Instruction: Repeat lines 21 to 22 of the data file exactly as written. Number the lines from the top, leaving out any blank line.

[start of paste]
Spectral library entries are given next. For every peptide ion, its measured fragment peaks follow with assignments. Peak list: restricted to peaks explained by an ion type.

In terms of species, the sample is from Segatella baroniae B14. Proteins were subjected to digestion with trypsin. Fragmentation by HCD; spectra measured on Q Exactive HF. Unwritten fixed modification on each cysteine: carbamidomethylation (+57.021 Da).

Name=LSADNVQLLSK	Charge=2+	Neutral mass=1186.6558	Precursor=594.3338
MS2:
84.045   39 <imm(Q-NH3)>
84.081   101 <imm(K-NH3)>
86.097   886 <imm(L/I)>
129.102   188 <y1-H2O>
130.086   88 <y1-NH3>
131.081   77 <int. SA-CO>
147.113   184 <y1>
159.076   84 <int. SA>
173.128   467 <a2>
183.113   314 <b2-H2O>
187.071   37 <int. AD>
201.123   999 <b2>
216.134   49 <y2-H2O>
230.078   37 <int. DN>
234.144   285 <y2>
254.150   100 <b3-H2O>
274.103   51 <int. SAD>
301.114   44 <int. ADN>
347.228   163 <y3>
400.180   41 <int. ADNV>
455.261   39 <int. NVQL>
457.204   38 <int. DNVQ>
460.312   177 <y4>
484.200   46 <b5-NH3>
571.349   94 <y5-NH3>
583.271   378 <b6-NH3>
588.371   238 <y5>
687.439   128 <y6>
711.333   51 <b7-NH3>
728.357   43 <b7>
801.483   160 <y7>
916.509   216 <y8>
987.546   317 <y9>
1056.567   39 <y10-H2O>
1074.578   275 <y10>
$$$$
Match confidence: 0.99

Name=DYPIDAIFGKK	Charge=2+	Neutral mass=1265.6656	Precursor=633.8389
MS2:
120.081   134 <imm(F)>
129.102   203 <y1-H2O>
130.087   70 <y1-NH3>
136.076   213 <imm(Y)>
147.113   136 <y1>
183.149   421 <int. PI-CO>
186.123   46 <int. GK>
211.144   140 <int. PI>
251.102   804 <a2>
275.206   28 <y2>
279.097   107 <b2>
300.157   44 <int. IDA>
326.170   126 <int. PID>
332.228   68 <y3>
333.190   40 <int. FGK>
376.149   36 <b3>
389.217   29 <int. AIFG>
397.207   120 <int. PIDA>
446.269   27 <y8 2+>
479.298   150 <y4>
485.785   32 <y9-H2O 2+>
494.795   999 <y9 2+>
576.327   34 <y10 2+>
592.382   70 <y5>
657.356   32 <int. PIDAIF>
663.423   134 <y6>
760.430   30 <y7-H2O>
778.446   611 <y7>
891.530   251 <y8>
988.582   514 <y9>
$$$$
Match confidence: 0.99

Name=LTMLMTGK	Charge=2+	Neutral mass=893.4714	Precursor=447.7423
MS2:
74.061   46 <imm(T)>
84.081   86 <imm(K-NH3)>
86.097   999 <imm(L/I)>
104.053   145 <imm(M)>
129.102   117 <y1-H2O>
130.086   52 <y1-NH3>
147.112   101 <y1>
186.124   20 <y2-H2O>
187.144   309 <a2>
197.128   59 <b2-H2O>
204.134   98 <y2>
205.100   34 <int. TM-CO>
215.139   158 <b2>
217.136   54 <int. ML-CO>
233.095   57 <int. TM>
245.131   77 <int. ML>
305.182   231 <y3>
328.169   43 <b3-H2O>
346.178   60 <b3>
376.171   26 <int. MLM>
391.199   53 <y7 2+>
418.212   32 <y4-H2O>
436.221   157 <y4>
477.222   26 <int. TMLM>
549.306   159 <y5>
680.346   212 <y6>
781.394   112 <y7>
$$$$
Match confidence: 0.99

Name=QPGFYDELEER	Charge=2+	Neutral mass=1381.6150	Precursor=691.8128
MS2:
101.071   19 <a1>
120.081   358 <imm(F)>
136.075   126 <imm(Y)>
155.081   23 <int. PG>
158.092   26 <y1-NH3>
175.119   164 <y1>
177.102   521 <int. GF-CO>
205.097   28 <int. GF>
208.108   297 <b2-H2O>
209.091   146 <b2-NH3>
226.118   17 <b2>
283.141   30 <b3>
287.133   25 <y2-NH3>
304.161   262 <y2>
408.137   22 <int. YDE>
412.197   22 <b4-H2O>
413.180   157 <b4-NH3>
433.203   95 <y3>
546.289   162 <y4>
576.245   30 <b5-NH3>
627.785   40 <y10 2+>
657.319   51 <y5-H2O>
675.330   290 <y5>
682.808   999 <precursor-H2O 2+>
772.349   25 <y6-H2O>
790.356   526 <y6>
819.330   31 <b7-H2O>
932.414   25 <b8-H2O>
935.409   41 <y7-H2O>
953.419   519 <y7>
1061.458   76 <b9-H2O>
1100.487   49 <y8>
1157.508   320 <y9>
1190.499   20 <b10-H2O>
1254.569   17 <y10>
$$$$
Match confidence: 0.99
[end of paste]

274.103   51 <int. SAD>
301.114   44 <int. ADN>